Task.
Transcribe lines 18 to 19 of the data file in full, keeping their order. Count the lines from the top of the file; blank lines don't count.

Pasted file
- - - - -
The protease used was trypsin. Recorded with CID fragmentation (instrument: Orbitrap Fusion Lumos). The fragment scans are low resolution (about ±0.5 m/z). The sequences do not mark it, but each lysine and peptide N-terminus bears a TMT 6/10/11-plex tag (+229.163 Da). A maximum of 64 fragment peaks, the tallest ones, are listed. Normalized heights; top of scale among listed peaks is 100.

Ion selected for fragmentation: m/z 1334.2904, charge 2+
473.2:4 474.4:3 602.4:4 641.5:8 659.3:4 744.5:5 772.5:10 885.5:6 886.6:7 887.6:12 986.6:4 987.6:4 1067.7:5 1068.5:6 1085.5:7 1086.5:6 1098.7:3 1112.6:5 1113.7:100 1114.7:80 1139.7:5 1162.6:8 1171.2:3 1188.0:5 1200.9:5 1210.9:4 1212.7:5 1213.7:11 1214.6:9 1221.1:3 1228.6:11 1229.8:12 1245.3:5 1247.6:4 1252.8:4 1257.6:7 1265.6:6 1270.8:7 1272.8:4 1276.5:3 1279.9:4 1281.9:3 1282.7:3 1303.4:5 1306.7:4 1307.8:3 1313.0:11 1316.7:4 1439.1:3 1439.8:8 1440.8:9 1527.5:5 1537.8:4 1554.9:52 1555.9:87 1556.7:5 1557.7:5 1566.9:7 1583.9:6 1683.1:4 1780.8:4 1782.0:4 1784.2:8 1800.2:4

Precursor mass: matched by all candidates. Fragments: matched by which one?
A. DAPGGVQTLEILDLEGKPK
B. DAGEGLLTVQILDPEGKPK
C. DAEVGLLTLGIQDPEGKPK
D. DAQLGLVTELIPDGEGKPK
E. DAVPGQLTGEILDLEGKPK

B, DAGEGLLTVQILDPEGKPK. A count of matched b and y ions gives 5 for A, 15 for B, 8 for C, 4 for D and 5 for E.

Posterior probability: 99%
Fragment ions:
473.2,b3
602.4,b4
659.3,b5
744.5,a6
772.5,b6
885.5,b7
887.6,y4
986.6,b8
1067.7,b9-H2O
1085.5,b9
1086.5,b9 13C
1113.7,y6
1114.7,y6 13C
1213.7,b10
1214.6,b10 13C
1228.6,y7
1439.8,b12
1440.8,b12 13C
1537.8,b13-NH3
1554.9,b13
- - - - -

885.5,b7
887.6,y4